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German jeers at Irish data privacy may help us


The challenge over Facebook privacy has been referred to the European Court of Justice

The challenge over Facebook privacy has been referred to the European Court of Justice

The challenge over Facebook privacy has been referred to the European Court of Justice

'Of course Facebook would go to a country with the lowest levels of data protection. It's natural they would choose Ireland."

These were the comments last week of a former German federal data protection commissioner, Peter Schaar.

They weren't meant as a compliment.

This kind of sneering is becoming a regular thing. Ireland, we are told, is a soft touch for US companies intent on pillaging our personal data. But how much substance is there to it?

It is certainly true that US companies like Ireland's data regulation approach. This is what Facebook's director of public policy Richard Allan said recently about why they prefer dealing with the Irish regulator's office.

"They provide advice and guidance, that means that we fix things so that they don't have to bring out the big stick," said Richard Allan. "We're not scared to go and see them because they will drag us into court the next day. If they were merely a 'big stick' regulator, frankly, we would be incentivised not to take things to them."

Facebook's experience is not unique. US companies are now actively choosing Ireland as a data regulation home in Europe.

"A lot of US firms think that Europe is over the top when it comes to data protection, but they like the approach that Ireland takes and this is why many choose to be regulated here," said John Whelan, head of the A&L Goodbody's Silicon Valley office.

"The amicable resolution approach that the Irish data protection office has is very attractive to US companies. The Irish office has huge regard within Silicon Valley. It's one of the reasons that companies are choosing to be regulated here."

There is another side to this, however. There are a few concrete factors fuelling critics of the Irish set-up. Underfunding of the office is near the top. While the Government is now doubling the office's budget (to €3.6m), it has been inadequately resourced for a crucially formative period. It has likely meant, for example, that the data protection office has been unable to get stuck into scheduled data audits of Apple, Adobe and Yahoo's operations here. It probably also added fuel to the fire of Max Schrems, the Austrian student currently litigating before the European Court Of Justice in a case that escalated from his complaints to the Data Protection Commissioner's office over the regulation of Facebook.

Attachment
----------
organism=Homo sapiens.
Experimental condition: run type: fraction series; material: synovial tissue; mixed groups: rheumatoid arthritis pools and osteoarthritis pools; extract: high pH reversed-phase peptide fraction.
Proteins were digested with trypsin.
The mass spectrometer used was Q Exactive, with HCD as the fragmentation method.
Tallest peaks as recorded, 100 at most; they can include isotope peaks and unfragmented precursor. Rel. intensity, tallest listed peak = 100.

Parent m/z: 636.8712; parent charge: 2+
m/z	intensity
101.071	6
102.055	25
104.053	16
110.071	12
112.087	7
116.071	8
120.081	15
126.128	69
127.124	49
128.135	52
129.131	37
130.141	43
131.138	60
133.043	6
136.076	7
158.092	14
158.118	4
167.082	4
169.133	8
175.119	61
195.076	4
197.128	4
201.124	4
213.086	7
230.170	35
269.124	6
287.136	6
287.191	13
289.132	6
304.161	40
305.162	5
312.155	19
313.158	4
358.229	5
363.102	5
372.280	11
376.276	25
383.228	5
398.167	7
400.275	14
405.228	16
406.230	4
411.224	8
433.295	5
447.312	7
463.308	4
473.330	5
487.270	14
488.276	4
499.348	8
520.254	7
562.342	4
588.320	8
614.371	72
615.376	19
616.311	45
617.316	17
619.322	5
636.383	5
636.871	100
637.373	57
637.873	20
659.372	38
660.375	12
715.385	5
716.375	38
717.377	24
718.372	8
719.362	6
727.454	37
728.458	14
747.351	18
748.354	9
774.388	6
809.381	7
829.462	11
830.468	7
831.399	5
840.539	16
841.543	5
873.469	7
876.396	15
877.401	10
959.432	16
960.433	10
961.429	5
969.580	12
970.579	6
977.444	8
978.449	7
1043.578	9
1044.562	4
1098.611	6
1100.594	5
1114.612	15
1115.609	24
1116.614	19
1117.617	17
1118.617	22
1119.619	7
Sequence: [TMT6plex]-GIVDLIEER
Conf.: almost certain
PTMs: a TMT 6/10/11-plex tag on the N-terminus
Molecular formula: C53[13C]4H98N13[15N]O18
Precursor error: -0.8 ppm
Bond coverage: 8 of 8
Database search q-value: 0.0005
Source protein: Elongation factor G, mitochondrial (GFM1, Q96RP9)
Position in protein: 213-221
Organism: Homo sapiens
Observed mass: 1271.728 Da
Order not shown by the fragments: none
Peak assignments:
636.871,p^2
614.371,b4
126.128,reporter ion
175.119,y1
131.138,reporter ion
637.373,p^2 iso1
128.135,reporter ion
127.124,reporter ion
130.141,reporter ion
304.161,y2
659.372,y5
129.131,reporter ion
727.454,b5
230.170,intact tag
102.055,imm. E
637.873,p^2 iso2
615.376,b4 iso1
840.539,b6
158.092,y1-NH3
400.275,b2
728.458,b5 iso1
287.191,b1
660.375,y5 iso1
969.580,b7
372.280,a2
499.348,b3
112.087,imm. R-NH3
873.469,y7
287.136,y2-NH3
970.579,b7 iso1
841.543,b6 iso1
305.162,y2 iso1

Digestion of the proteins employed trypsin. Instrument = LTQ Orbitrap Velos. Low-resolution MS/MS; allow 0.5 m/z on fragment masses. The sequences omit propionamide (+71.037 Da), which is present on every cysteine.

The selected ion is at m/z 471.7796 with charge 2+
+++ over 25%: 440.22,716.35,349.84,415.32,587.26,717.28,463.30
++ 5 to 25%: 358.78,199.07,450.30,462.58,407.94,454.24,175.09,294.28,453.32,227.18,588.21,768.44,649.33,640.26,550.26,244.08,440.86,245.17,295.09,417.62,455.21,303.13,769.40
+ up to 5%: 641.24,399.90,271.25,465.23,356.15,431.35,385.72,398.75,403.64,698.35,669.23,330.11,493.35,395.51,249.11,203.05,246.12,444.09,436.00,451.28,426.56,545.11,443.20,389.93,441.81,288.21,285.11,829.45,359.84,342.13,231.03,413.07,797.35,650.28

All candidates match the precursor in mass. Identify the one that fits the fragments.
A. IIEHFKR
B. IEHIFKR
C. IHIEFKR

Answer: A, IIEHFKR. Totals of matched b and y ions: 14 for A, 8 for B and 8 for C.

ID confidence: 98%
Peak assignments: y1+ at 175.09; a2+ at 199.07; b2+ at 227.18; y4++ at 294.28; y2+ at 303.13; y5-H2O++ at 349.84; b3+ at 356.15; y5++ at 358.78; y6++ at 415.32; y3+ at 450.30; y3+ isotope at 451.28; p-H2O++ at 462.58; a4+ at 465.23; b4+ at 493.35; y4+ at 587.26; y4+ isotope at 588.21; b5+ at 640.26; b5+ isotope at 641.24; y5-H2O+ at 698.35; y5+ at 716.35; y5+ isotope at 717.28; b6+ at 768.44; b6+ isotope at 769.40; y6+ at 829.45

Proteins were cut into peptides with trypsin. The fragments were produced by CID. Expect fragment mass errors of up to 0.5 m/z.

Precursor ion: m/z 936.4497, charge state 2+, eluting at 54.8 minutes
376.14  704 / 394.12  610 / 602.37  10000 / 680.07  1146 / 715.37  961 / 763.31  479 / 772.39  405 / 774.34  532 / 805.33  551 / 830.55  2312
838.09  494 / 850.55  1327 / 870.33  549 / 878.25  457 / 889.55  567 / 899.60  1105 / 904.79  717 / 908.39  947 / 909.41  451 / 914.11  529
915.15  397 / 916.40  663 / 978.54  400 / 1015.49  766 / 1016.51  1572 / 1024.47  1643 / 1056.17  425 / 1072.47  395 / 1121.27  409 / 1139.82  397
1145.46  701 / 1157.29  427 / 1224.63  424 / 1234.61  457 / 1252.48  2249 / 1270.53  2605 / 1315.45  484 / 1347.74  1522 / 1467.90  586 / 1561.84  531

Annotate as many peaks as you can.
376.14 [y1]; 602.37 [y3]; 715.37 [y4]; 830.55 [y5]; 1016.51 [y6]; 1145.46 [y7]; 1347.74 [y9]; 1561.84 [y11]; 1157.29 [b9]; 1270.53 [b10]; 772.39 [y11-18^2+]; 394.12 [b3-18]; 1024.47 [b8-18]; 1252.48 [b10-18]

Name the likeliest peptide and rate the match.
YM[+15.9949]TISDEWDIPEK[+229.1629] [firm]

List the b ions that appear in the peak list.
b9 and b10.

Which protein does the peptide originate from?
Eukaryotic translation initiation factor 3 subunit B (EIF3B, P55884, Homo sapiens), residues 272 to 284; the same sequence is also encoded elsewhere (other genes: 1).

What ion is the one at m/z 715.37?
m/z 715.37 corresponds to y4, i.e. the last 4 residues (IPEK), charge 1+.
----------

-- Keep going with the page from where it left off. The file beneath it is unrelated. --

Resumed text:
In many European circles, underfunding is tantamount to a strategic choice by a country's government.

This is why critics of Ireland still use photos of the Commission office above a Centra in Portarlington as a punchline at European data protection conferences. (New offices in Dublin are currently being procured.)

And despite the funding boost this year, some continue to argue that the Irish office is still inadequately resourced, given the size of the sector it takes on in the guise of lead EU regulator.

Organisations such as the European Commission take this kind of stuff seriously. It's not long since the Commission took Austria to the European Court of Justice for setting up a data protection office that it thought wasn't sufficiently independent. And the Commission won the case.

"Data Protection Authorities should be free from any external influence, whether direct or indirect," said a statement from the Commission after it won.

In Ireland, those looking closely at the independence issue may argue that the recruitment of staff through government departments - such as last week's tender for public relations consultancy through a Department of Justice public tender - also sends mixed messages as to ultimate control of staffing. Others will regard it as a moot point that doesn't impact on independence.

The real question, though, is whether anything substantive is to come from all of this grumbling and sniping. If new companies moving here is the metric, there is little sign of any damage being done.

"The pipeline remains pretty good," said Goodbody's Whelan. "I'm seeing a lot of companies considering a move over here."

If 'Safe Harbour' does fall in the European Court of Justice, there may even be a rush among data-rich firms to relocate to Ireland, given the regulatory approach that appears to find favour with industry. Twitter and Dropbox have both done so in recent weeks, while Yahoo made the move last year.

Just like Apple's tax affairs in Ireland, then, it appears that making a brouhaha over data protection differences may have the effect of reminding the world that Ireland is the industry's choice to locate to.

Sunday Indo Business